Kurt Nimmo
November 28, 2012

The feds have moved to block efforts by Second Amendment advocates in New York and San Francisco to prevent state and local government from imposing restrictive laws on firearms owners.

photoAndy Warhol.

In New York, the 2nd U.S. Circuit Court of Appeals in Manhattan ruled on Tuesday the Second Amendment was not violated by a law requiring firearm owners to show “proper cause” when they exercise their right to carry firearms for self-defense. The ruling upheld a New York state law requiring gun owners registering with the government to show a special need for self-protection in order to carry handguns.

Meanwhile, in San Francisco, federal judge Richard Seeborg denied a challenge against the city’s gun ordinance by the Nation Rifle Association. The 2007 San Francisco law requires handgun owners to keep weapons locked up or use trigger locks when stored at home. Seeborg said the law does not violate the Second Amendment or violate standards set by the Supreme Court in a 2008 ruling.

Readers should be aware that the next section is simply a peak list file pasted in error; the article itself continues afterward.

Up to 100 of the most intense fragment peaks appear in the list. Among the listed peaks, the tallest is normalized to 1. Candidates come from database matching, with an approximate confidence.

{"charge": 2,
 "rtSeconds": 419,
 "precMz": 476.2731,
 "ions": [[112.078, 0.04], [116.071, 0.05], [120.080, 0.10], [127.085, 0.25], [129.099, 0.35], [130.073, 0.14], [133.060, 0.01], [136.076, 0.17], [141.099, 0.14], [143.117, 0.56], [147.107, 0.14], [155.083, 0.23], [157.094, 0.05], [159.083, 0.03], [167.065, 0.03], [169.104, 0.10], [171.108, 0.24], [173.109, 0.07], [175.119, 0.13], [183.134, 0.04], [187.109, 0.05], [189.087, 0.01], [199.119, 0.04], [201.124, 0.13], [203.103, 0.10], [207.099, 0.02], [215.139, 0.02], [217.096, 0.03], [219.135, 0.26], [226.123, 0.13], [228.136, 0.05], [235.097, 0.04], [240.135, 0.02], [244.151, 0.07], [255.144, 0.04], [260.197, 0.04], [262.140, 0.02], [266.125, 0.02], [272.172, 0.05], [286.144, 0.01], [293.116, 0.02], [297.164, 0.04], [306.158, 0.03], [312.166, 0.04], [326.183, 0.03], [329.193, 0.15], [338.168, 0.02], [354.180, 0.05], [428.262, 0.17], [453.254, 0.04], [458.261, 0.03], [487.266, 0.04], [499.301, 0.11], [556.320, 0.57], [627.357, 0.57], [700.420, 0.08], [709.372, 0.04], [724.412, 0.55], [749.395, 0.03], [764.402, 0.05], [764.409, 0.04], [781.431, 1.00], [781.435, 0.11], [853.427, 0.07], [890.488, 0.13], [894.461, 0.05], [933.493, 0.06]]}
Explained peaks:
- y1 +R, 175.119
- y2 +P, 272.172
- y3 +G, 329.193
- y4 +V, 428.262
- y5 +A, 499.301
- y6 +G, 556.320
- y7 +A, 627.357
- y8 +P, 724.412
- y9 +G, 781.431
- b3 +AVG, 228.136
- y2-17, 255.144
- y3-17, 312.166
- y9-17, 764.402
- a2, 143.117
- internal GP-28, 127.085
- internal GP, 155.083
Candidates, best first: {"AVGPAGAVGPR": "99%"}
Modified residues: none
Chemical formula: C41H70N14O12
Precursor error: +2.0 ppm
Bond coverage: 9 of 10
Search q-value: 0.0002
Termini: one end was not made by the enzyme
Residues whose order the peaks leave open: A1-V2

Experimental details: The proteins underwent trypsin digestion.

“Gun industry lobbies like the National Rifle Association and the Second Amendment Foundation have been suing states and cities across the country asserting that ‘the Second Amendment does not stop at one’s doorstep’ and that there is an unlimited right to carry handguns in public. So far, they are shooting blanks,” writes Betsey Kim for Lawyers.com.

The rulings follow a record number of gun sales on Black Friday, the traditional shopping day following Thanksgiving. The FBI reported 154,873 background check requests on Friday, a 20 per cent increase over last year’s record total of 129,166 checks.

“With the recent election, some people are making buying decisions just in case something (new law) happens,” Don Gallardo, manager of Shooter’s World in Phoenix, told USA Today.

On Tuesday, we reported that the Obama administration may attempt to skirt Congress and outlaw semiautomatic firearms and multiple capacity ammunition feeding devices.

“Under this scenario, semiautomatics and high capacity magazines could be acquired only with great difficulty and at great expense by America’s estimated 100 million law-abiding firearms owners,” John Snyder, a noted gun rights activist wrote earlier this week.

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